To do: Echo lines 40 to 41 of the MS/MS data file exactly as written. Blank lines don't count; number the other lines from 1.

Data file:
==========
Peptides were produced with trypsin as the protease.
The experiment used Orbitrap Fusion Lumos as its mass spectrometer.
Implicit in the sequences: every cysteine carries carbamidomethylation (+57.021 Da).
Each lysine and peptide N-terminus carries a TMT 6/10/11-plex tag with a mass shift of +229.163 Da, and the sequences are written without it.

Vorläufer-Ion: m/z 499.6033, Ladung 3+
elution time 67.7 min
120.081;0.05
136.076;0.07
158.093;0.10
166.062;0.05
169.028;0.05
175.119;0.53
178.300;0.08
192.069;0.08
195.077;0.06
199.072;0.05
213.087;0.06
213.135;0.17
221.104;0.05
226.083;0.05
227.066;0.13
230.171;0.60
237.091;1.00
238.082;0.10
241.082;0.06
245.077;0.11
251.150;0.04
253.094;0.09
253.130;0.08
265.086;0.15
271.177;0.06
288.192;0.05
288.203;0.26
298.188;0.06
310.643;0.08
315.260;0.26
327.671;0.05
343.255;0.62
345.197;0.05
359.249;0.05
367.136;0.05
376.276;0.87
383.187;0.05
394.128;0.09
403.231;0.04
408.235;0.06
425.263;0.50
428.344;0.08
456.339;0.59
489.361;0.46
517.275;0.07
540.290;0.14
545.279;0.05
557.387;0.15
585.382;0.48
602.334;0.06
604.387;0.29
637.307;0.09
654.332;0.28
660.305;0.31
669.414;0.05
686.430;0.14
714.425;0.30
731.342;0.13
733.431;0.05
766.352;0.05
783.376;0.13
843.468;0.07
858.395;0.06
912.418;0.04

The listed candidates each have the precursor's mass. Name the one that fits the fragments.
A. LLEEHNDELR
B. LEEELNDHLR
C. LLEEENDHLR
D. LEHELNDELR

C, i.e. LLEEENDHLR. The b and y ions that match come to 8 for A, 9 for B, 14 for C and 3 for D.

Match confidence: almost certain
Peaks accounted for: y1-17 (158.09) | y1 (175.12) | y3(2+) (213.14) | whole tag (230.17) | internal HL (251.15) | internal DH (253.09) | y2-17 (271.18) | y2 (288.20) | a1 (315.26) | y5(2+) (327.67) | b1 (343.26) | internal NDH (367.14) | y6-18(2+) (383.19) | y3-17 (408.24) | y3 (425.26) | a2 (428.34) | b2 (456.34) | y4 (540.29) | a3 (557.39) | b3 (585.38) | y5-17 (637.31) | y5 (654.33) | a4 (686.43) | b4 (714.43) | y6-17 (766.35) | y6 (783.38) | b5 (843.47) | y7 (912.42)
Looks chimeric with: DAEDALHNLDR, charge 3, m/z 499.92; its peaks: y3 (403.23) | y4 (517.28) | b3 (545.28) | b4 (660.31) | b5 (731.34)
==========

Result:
359.249;0.05
367.136;0.05